Tag Archive: Application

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Apply to Law School with a Poor LSAT Score or Wait Until the Next Exam?

So you didn’t get the score you wanted on the September LSAT, and you’re planning on retaking in December in the hope of improving your score.  You and lots and lots of other people! What’s the best move for your application timeline?  Should you submit now with your existing score, or hold off until you have your December score?

I recommend submitting your applications with your September score, even if you think you’ll be retaking the test. You could always hold off on submitting until the December score comes in, or you could submit with September but ask the schools to hold off on reviewing your file until then (which is effectively the same as not submitting until the score arrives).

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Logical Reasonings / 10.7.14

We give some advice on making time for your LSAT studies over at Pre Law Guru.

4 ways to beat law school application stress. I only need two: Water. Slides. The Girls Guide to Law School

How being a law student and a functional human don’t have to be mutually exclusive. Law School Toolbox

Airbnb is in a legal battle. Does anyone have a good lawyer crashing on their couch? Wall Street Journal

This spider is a genius and must be destroyed. io9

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Admissions Consultant: Starting Your Law School Applications

Today’s tips come from Eileen Conner, who helps law students create excellent law school admissions essays in her work as founder of Pen and Chisel.

The LSAT is finally over! After several months of serious study, you’ve successfully leaped the first major hurdle in your journey toward a completed law school application. Congratulations!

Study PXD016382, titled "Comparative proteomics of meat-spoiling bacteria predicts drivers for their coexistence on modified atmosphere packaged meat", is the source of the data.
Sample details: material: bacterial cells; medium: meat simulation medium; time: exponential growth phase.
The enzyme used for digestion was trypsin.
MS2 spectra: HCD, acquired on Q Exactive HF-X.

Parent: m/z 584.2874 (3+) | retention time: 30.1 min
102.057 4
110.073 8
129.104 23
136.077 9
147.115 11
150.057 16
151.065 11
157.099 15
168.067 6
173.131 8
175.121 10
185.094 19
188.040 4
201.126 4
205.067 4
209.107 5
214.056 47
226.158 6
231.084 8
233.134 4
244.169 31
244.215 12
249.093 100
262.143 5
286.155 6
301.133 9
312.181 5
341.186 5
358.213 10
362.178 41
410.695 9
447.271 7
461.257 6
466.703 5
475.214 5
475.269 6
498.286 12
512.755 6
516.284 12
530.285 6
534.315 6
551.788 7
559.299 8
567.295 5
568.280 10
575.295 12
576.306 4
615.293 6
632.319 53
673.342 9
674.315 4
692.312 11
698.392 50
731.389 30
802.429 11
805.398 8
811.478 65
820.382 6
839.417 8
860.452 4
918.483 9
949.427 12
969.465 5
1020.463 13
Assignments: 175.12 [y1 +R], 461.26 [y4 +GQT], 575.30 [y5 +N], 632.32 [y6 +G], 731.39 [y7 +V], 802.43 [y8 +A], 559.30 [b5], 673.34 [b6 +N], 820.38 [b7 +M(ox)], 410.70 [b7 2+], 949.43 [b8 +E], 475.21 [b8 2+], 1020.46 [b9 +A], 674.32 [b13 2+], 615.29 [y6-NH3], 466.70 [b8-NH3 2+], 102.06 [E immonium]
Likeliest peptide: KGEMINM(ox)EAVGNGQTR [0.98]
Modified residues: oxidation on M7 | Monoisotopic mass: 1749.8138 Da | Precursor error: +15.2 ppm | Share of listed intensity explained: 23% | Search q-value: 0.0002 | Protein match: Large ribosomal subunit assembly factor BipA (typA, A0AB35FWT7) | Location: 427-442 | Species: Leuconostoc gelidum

But the LSAT is not the only obstacle that stands between you and a completed law school application. What should you do next to ensure that you finish a strong, persuasive application by the time your deadlines come knocking?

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Out After Curfew: Do You Have to Disclose?

Disclosure is an extremely common issue that many students deal with in law school applications, and this question comes from right here at Most Strongly Supported:

Three days before my 18th birthday, I was caught being out at night after curfew. There was no drinking or anything like it involved. The police made me wait for my parents to come get me, same with my friends.

The told me they were giving me a warning, but I never received any type of documentation so was led to believe it was verbal. I was also under the impression that since I was turning 18 in three days, that warning would be taken from my record anyway. Is this something that needs to be disclosed [on my law school applications]? And how do I find out if it was actually a written warning?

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3 Ways To Make Your Law School Application Stand Out

Every outstanding law school application package has a common quality: extreme thoughtfulness. Nothing is submitted haphazardly – everything has a purpose, and everything adds something new to the law school admission committee’s understanding of your experiences and perspective.